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Payne v. Tennessee, 501 U.S. 808 (1991), was a United States Supreme Court case which held that testimony in the form of a victim impact statement is admissible during the sentencing phase of a trial and, in death penalty cases, does not violate the Cruel and Unusual Punishment Clause of the Eighth Amendment. Payne narrowed two of the Courts' precedents: Booth v. Maryland (1987) and South Carolina v. Gathers (1989).

<span class="mw-page-title-main">Joshua Marquis</span> American lawyer

Joshua K. Marquis is an attorney and politician from Astoria, Oregon in the United States. He served as District Attorney for Clatsop County from March 1994 until December 31, 2018. He frequently writes and speaks about capital punishment, and is a national advocate for the death penalty.

The debate over capital punishment in the United States existed as early as the colonial period. As of April 2022, it remains a legal penalty within 28 states, the federal government, and military criminal justice systems. The states of Colorado, Delaware, Illinois, Maryland, New Hampshire, Virginia, and Washington abolished the death penalty within the last decade alone.

Thomas P. Sullivan was a prominent Illinois attorney known for his involvement in notable constitutional cases, investigations, and contributions to public policy and law. He was a partner at the Jenner & Block law firm.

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Connick v. Thompson, 563 U.S. 51 (2011), is a United States Supreme Court case in which the Court considered whether a prosecutor's office can be held liable for a single Brady violation by one of its members on the theory that the office provided inadequate training.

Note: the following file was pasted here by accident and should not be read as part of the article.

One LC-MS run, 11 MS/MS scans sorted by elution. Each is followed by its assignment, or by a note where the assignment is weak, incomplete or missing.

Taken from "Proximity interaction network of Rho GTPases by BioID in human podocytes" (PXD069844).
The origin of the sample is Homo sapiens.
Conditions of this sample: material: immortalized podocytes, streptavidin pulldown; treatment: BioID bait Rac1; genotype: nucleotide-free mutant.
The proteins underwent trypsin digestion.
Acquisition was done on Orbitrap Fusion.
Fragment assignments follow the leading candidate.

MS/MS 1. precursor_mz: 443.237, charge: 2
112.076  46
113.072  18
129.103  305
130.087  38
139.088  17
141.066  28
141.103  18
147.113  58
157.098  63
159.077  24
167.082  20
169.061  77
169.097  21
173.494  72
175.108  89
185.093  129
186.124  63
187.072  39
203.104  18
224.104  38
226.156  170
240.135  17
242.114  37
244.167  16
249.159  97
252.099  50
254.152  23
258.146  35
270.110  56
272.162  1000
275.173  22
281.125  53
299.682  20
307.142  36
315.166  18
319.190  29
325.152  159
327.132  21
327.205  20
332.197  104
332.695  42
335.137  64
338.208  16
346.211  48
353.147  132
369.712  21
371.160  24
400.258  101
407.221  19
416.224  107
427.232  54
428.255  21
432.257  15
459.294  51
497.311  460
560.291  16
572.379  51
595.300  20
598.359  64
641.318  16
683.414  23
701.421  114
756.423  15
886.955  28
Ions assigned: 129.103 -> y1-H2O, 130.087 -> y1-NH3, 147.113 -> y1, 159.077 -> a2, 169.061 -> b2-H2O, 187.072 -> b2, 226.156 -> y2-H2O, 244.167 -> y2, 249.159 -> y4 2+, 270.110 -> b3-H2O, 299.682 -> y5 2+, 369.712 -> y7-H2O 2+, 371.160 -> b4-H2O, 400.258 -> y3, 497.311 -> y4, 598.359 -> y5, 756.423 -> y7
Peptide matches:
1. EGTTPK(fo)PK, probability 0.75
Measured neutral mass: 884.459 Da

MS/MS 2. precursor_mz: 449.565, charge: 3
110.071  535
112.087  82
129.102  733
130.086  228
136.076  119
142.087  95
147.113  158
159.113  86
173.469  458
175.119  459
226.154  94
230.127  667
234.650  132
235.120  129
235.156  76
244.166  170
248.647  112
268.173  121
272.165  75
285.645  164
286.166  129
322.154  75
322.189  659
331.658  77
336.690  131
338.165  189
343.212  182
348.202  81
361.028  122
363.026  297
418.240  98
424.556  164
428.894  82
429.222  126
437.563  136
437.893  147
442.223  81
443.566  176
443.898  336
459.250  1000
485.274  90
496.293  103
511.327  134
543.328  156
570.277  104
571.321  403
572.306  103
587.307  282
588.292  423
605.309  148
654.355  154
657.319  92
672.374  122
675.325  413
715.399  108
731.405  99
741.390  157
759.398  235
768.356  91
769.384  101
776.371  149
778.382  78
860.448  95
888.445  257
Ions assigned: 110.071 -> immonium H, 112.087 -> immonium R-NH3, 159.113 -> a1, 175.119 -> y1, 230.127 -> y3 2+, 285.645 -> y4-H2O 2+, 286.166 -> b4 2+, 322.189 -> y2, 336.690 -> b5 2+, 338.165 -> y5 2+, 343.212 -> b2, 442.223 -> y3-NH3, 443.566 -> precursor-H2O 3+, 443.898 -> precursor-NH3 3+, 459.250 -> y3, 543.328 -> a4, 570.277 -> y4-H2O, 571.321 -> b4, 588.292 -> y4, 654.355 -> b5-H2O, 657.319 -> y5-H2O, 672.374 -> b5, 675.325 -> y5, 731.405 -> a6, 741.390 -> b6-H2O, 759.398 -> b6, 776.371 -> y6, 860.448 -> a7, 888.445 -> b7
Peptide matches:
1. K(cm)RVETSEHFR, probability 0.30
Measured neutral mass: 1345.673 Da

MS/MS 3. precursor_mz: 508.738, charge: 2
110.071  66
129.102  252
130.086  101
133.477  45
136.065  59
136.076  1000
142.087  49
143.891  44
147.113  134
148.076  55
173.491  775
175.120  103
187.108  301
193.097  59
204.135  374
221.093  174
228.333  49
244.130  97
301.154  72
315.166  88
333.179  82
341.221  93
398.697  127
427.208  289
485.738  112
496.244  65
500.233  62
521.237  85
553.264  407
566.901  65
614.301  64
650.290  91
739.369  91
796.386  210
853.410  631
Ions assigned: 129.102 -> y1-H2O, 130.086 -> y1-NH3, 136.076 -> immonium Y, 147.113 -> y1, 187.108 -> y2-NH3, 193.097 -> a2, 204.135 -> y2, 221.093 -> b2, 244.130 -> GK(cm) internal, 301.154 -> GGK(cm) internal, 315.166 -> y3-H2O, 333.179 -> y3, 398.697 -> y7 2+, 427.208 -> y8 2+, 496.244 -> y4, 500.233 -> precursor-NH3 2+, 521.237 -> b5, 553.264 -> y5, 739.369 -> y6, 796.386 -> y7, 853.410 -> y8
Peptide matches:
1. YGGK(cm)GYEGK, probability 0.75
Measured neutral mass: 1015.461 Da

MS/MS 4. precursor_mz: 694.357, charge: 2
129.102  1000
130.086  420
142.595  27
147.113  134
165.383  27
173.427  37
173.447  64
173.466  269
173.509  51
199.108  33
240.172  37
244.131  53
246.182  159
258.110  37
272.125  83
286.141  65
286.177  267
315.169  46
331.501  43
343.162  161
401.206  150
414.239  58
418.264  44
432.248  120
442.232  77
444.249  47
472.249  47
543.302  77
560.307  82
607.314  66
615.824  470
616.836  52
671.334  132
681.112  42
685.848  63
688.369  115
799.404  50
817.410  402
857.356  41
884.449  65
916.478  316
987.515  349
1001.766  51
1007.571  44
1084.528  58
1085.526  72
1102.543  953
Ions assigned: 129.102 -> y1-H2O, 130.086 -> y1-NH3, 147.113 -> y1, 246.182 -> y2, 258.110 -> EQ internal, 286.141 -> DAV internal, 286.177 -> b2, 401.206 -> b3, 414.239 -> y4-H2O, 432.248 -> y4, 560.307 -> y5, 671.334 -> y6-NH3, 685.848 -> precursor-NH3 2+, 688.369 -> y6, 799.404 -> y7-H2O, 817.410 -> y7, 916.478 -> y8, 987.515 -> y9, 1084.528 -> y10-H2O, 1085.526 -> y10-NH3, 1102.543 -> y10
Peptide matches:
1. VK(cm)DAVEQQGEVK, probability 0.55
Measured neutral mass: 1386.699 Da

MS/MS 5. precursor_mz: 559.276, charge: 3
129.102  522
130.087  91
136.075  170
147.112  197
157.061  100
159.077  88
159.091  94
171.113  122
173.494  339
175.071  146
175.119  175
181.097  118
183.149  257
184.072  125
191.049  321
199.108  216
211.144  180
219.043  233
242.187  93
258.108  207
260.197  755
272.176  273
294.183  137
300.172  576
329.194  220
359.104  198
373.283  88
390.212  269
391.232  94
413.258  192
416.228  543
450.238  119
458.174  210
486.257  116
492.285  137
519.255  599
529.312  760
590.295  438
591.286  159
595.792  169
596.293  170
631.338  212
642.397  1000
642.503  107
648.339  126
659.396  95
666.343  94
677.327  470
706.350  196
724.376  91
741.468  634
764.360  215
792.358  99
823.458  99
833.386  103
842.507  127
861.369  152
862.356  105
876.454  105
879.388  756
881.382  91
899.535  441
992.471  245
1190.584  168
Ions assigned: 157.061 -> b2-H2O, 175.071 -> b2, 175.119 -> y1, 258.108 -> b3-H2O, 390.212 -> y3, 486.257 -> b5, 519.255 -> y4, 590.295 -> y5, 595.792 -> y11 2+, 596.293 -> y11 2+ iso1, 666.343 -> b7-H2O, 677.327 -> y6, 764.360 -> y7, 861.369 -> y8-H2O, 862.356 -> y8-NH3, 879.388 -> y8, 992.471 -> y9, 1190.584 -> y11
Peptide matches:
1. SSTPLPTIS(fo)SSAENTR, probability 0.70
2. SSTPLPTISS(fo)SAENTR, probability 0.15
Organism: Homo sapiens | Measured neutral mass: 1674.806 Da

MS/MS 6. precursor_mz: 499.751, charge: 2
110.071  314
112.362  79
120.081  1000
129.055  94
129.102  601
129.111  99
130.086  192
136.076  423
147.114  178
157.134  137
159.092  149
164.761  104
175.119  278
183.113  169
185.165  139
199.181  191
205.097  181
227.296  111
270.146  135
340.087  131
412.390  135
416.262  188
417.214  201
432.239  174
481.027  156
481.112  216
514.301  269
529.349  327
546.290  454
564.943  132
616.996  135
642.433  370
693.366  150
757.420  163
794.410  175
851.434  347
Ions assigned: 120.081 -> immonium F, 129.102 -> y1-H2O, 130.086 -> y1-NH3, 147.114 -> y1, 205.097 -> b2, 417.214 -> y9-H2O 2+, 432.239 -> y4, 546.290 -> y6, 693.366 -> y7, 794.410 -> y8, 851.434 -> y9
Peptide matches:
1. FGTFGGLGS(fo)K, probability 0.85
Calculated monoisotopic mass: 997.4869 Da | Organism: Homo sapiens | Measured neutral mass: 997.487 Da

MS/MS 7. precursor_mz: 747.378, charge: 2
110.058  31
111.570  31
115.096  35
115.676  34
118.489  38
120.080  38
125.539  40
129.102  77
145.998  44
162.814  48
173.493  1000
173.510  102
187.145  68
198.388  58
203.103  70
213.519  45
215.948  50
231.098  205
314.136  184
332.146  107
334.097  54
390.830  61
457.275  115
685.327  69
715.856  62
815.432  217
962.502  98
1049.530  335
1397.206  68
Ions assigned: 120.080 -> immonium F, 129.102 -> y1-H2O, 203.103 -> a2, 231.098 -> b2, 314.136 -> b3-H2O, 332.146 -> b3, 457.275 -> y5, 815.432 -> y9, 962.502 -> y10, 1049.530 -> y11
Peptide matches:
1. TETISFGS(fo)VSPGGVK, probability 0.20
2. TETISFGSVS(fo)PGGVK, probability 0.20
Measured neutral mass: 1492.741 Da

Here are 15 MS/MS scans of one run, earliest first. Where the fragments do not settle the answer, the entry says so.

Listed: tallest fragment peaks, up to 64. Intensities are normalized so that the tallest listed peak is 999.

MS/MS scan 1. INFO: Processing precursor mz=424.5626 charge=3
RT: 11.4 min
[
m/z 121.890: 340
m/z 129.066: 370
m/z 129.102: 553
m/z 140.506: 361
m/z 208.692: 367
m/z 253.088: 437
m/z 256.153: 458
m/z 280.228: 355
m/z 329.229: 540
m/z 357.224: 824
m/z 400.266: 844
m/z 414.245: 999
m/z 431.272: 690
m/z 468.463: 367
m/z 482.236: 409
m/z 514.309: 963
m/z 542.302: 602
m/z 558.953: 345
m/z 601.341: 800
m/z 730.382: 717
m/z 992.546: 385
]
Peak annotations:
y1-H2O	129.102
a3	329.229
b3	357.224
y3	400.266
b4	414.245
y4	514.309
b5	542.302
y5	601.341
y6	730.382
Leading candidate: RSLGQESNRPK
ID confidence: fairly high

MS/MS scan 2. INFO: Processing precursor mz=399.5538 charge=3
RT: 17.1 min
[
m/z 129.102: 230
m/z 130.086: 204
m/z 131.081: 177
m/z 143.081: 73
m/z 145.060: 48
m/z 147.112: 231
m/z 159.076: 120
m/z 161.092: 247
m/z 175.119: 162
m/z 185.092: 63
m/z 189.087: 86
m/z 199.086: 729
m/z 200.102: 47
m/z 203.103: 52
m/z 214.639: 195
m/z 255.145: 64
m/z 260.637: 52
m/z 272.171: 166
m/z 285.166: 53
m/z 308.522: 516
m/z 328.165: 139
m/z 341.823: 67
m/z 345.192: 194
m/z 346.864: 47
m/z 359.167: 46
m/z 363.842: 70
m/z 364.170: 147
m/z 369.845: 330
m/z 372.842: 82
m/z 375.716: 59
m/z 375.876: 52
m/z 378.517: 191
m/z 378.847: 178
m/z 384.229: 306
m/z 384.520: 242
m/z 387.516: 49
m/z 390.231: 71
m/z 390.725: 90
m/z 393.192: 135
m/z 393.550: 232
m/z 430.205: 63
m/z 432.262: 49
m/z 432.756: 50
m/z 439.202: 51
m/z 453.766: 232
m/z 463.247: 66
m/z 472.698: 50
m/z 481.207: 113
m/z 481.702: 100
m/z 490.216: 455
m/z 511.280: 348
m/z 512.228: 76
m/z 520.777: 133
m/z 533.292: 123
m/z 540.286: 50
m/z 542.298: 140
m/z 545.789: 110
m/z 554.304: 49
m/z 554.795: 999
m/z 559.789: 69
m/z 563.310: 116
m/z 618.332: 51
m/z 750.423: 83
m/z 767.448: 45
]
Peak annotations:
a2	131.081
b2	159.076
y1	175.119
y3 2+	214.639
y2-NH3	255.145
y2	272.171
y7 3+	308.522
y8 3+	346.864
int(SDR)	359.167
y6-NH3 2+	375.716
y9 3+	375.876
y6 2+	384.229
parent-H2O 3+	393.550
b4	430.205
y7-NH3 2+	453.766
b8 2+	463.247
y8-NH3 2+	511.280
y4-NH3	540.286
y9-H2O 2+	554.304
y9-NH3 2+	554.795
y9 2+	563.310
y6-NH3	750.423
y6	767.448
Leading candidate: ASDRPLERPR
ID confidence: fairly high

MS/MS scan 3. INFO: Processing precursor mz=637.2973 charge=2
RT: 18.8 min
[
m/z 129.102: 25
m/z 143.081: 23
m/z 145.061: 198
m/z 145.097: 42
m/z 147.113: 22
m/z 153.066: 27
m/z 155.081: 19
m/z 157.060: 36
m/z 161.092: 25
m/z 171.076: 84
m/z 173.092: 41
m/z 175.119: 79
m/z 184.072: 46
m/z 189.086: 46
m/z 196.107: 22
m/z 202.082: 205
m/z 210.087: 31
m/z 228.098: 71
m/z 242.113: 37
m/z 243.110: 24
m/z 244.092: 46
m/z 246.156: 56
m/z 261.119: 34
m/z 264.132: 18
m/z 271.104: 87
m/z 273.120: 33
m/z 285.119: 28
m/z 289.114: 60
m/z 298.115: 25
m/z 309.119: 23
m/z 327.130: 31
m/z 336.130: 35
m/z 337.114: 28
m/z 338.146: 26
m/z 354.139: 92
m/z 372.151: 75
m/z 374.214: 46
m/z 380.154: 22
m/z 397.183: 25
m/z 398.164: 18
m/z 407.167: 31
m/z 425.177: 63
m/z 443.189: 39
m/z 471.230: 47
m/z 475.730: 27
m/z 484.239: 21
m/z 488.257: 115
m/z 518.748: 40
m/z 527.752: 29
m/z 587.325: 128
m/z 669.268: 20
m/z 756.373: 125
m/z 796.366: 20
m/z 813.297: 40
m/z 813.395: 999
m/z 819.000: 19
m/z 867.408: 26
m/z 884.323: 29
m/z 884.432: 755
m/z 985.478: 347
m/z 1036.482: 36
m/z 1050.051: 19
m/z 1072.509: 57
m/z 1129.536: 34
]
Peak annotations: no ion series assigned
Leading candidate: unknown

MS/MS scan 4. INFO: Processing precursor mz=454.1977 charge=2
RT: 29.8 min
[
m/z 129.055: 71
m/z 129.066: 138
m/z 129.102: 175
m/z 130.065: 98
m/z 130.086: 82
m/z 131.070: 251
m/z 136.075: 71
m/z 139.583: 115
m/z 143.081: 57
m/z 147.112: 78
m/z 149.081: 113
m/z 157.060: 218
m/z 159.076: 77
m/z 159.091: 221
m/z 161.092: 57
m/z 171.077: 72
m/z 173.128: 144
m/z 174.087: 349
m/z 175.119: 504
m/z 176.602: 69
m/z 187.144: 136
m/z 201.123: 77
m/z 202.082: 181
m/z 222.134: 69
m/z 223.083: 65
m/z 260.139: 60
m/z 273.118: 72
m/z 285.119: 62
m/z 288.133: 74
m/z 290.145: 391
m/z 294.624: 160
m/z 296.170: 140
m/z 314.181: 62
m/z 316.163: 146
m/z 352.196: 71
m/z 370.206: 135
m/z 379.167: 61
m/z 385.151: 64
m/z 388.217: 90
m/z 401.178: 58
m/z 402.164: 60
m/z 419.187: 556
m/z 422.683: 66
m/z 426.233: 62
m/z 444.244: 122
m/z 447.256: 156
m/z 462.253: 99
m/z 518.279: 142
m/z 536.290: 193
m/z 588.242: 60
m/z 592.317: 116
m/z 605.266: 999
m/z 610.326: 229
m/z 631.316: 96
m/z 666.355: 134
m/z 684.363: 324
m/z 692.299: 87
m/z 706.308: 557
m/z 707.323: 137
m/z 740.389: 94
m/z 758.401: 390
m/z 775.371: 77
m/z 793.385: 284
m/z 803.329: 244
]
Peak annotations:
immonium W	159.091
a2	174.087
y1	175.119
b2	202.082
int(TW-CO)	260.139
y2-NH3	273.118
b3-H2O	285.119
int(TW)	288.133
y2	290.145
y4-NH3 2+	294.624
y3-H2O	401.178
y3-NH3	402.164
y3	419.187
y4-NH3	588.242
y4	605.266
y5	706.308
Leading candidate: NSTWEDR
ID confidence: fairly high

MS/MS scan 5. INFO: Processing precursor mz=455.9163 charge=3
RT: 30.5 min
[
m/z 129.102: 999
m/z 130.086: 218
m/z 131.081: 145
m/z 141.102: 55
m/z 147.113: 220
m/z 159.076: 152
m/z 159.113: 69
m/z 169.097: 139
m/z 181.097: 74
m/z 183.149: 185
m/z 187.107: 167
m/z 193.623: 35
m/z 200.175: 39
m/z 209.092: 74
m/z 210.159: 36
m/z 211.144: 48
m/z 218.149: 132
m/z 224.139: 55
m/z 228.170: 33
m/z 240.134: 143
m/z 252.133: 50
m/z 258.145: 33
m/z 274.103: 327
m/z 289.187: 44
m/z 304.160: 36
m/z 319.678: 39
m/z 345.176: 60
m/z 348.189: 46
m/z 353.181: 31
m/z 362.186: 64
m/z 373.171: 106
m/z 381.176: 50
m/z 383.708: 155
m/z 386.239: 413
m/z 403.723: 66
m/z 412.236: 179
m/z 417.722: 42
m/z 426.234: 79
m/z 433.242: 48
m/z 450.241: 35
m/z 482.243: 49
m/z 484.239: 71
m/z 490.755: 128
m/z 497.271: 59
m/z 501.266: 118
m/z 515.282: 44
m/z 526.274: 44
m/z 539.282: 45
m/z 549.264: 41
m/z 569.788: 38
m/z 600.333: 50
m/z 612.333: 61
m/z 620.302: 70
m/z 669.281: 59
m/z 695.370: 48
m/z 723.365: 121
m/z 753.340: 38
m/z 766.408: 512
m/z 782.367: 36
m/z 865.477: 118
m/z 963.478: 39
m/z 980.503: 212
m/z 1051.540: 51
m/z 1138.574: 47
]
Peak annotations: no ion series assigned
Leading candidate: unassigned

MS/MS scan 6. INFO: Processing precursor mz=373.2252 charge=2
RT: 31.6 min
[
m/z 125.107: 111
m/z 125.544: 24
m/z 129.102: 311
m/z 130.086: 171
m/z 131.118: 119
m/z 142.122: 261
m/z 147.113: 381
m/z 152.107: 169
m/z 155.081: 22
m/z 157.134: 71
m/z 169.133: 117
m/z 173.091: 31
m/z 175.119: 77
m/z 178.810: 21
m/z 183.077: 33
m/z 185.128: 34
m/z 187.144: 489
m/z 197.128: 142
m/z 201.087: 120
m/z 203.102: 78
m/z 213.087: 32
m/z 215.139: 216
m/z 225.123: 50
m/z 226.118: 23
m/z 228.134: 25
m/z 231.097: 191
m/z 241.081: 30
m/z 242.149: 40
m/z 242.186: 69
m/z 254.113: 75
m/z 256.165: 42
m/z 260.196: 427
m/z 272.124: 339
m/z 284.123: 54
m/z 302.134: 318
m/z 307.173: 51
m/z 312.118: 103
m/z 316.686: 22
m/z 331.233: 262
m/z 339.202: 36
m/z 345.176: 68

Glossip v. Gross, 576 U.S. 863 (2015), was a United States Supreme Court case in which the Court held, 5–4, that lethal injections using midazolam to kill prisoners convicted of capital crimes do not constitute cruel and unusual punishment under the Eighth Amendment to the United States Constitution. The Court found that condemned prisoners can only challenge their method of execution after providing a known and available alternative method.

<span class="mw-page-title-main">Richard S. Jaffe</span>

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<span class="mw-page-title-main">M Ravi</span> Singaporean lawyer

Ravi Madasamy, better known as M Ravi, is a Singaporean human rights lawyer and activist. Known for his work as a cause lawyer, he has served as counsel in multiple high-profile court cases in Singapore, many of which have become leading cases in Singaporean constitutional law and Singapore's approach toward capital punishment and LGBT rights.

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  1. "Book Award". RFKcenter.org. Archived from the original on 2015-06-19.
  3. "ULTIMATE PUNISHMENT: A Lawyer's Reflections on Dealing with the Death Penalty". Publishers Weekly. 3 November 2003. Retrieved 8 June 2022.
  4. Verkaik, Robert (24 February 2004). "Ultimate Punishment, by Scott Turow". The Independent. Retrieved 8 June 2022.